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ASH 2011: Dr. Lonial - A Phase 2 Study of Elotuzumab in Combination with Lenalidomide and Low-Dose Dexamethasone in Patients with Relapsed/Refractory Multiple Myeloma
Sagar Lonial, MD
Winship Cancer Institute
Emory University School of Medicine
Atlanta, Georgia, USA
12.06.11

Introduction: Elotuzumab is a humanized monoclonal IgG1 antibody directed against the cell surface glycoprotein CS1, which is highly expressed on tumor cells from >95% of multiple myeloma (MM) patients. The mechanism of action of elotuzumab is primarily natural killer cell-mediated antibody-dependent cellular cytotoxicity against myeloma cells. A Phase 1 study of elotuzumab (at doses of 5, 10, and 20 mg/kg) in combination with lenalidomide and low-dose dexamethasone (N=28) in relapsed/refractory MM patients demonstrated an 82% objective response rate (ORR). Median PFS was not yet reached after a median of 16.4 months follow-up in patients who were treated until progression (only the 20 mg/kg cohort). Of the 13 Phase 1 patients without premedication, 12 (92%) experienced infusion reactions (IR), including 2 with Grade 3/4 IR adverse events (AE). Phase 3 trials of lenalidomide/dexamethasone with or without elotuzumab are ongoing.

Methods: In the ongoing Phase 2 study, patients with relapsed/refractory MM and 1 to 3 prior therapies were randomized to elotuzumab 10 or 20 mg/kg IV (days 1, 8, 15, and 22 every 28 days in the first 2 cycles and days 1 and 15 of subsequent cycles), lenalidomide 25 mg PO (days 1-21) and dexamethasone 40 mg PO weekly or 28 mg PO plus 8 mg IV on elotuzumab dosing days. Patients treated with prior lenalidomide were excluded. All patients received a premedication regimen, which consisted of either methylprednisolone (50 mg IV) or in a later amendment dexamethasone (8 mg IV), diphenhydramine (25-50 mg PO or IV) or equivalent, ranitidine (50 mg IV) or equivalent, and acetaminophen (650-1000 mg PO). Treatment continued until disease progression or unacceptable toxicity. The primary objective was to assess efficacy (ORR; ≥partial response [PR]) according to the International Myeloma Working Group criteria. The incidence of IRs were analyzed by 1) AEs, regardless of investigator attribution, and that potentially could be an IR by virtue of their onset on the day of, or day after, elotuzumab infusion, and 2) investigator attribution of an AE as an IR.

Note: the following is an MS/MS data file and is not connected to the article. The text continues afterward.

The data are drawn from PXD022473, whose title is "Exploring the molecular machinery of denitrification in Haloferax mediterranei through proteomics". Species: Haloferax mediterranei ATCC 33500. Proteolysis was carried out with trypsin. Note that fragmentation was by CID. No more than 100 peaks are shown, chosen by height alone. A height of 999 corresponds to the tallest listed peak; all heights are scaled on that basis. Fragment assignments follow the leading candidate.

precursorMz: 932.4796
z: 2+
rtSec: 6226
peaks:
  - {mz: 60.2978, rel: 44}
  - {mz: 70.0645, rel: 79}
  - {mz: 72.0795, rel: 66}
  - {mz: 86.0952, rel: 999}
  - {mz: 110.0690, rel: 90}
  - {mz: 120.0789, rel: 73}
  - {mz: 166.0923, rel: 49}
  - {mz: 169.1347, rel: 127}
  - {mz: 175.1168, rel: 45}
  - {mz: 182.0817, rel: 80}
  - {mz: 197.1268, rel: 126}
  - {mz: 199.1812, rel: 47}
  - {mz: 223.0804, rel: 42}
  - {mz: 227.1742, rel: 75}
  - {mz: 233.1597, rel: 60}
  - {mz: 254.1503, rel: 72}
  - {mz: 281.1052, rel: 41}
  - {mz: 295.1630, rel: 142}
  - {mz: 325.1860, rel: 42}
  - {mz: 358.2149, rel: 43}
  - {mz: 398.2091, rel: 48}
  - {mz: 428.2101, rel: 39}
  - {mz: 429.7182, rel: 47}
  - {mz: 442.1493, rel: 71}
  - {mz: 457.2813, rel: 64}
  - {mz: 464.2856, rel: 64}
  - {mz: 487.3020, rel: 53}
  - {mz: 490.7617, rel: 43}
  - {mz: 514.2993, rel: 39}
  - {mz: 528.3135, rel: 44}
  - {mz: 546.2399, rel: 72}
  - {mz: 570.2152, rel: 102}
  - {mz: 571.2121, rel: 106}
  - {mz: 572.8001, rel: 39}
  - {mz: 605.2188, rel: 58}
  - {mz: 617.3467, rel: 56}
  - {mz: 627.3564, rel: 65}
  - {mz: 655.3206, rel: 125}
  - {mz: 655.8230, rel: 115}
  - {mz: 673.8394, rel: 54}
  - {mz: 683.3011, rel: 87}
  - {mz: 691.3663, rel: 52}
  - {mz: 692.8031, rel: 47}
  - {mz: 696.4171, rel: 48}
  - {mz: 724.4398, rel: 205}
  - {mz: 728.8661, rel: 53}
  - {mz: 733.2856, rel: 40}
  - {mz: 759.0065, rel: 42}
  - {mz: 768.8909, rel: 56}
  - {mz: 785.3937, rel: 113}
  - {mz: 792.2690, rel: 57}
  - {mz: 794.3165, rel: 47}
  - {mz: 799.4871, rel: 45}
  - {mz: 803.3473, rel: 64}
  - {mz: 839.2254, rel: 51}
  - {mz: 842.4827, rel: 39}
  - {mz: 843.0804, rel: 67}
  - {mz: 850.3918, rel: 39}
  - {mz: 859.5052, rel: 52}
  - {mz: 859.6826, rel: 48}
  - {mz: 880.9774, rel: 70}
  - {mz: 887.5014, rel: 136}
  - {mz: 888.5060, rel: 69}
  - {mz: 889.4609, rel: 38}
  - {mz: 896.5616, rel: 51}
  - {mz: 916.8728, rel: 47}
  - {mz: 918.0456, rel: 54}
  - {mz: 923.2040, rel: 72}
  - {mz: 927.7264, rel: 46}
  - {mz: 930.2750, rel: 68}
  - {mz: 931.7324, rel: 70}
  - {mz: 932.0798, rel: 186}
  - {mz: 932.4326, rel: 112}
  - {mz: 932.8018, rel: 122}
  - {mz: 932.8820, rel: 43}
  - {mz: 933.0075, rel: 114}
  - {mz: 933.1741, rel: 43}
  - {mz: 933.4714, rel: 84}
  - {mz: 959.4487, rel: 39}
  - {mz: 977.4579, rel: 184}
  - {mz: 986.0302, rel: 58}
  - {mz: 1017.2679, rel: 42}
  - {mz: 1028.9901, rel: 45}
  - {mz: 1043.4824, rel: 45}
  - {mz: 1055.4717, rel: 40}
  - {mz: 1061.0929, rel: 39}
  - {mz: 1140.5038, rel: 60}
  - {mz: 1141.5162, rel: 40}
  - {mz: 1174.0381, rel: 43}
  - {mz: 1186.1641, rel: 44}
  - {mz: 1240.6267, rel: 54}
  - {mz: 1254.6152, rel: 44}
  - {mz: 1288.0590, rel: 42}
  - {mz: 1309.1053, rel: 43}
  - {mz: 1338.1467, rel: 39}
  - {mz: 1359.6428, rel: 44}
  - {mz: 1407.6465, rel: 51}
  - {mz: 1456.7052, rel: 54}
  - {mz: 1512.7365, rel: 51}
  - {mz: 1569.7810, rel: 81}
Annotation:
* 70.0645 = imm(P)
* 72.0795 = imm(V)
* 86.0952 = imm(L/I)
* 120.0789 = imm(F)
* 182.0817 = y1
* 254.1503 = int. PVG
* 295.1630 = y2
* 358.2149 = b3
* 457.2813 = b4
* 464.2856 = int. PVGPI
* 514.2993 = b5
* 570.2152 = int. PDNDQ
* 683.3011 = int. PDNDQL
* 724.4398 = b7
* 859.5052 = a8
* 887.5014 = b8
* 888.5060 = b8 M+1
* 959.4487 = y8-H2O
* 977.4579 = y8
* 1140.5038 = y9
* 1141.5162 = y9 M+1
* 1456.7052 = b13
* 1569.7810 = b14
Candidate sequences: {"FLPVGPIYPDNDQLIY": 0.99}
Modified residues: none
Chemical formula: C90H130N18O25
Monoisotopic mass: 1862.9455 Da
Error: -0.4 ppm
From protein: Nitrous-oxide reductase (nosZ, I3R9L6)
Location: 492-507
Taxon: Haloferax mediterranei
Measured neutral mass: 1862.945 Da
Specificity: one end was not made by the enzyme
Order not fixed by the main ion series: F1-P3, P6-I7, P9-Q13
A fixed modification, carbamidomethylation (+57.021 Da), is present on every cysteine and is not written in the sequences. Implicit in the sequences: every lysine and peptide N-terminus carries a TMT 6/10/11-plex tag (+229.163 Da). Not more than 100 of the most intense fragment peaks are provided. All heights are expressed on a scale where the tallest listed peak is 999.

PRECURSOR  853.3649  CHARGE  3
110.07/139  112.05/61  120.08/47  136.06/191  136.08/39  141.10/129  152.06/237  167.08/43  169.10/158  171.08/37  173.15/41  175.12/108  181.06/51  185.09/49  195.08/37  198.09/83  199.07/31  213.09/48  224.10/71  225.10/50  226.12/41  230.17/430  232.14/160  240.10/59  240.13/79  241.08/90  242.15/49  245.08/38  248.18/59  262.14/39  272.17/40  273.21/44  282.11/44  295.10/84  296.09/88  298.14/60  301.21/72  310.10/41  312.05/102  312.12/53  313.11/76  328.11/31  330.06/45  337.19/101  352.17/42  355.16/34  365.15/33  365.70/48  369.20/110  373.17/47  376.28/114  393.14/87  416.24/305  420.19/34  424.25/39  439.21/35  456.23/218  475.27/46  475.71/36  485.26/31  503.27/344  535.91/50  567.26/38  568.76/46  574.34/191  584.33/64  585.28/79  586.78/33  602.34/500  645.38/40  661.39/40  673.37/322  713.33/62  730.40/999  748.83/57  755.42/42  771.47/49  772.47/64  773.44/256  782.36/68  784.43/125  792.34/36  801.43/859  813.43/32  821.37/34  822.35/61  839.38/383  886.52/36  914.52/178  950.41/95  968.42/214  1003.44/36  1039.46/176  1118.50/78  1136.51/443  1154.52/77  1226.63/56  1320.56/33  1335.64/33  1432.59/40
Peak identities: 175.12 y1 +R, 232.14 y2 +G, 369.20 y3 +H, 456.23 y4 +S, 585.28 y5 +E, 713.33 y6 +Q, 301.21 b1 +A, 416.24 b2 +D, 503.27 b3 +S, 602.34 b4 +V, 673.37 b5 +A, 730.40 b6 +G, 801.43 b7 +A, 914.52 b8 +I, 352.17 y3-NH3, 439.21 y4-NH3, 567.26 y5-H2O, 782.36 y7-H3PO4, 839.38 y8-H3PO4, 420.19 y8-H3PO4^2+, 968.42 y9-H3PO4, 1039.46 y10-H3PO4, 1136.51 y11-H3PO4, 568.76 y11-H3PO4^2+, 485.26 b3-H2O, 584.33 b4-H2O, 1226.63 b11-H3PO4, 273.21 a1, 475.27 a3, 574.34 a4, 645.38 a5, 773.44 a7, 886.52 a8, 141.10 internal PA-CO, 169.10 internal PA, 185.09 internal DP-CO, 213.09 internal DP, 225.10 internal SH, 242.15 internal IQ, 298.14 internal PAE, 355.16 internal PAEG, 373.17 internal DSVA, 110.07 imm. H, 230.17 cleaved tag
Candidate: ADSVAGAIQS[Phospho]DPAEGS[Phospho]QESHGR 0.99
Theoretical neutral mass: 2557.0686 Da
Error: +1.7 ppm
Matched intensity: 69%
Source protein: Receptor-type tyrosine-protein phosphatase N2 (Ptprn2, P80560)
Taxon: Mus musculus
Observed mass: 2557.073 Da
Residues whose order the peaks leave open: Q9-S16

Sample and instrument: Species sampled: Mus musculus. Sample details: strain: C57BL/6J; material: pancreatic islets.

Results: Among 73 enrolled and treated patients (median age 63 years; range 39-82), 55% had ≥2 prior therapies, 62% received prior thalidomide, 60% received prior bortezomib, and 47% had β2 microglobulin ≥3.5 mg/L at screening (N=71). ORR was 82% in the combined treatment group (10 mg/kg, n=36; 20 mg/kg, n=37), including 44% ≥ very good PR (VGPR). Of these patients, 12% had a stringent complete response (CR) or a CR, and 32% had a VGPR. In the 10 mg/kg group (Phase 3 dose), the ORR was 92%. ORRs for patients who received 10 mg/kg by subgroup were: 1 prior therapy (n=16), 100%; ≥2 prior therapies (n=20), 85%; prior thalidomide (n=21), 91%; prior bortezomib (n=22), 86%. Median time to objective response was 1.0 months (range, 0.7-4.3). After a median follow-up of 11.4 months, 22% of patients had progressed in the 10 mg/kg group and 30% of patients in the 20 mg/kg group. For all treated patients, the most common Grade 3/4 treatment-emergent AEs were lymphopenia (16%), thrombocytopenia (16%), neutropenia (15%), and anemia (11%). Forty-six patients (63%) experienced a study sponsor-defined IR (all grades).The most common IR AEs (mostly Grade 1/2; 1 Grade 3 nausea) were nausea (18%), headache (14%), pyrexia (14%), and dizziness (12%). Among the pre-specified IR AEs, Grade 3 rash and Grade 3 nausea were identified in 2 patients, respectively. However, the incidence of investigator-identified IR AEs was 16% (all grades) including the Grade 3 rash. No Grade 4 or 5 IR AEs were reported. Of the 73 patients, 40 patients are still on treatment.

Conclusions: Elotuzumab 10 mg/kg in combination with lenalidomide and low-dose dexamethasone was generally well tolerated and exhibited a 92% ORR in relapsed/refractory MM patients; 10 mg/kg is the Phase 3 dose. Twenty-two percent of patients progressed after a median of 11.4 months follow-up. Elotuzumab-associated AEs were primarily Grade 1 and 2 infusion-related reactions, with the incidence and severity mitigated by the defined premedication regimen. Phase 3 clinical trials of this combination are ongoing in relapsed/refractory MM (ELOQUENT2; CA204-004) and front-line MM (ELOQUENT1; CA204-006); the latter is based on the Phase 2 study ORR of 100% in patients who had received only 1 prior therapy. Updated results will be presented at the meeting.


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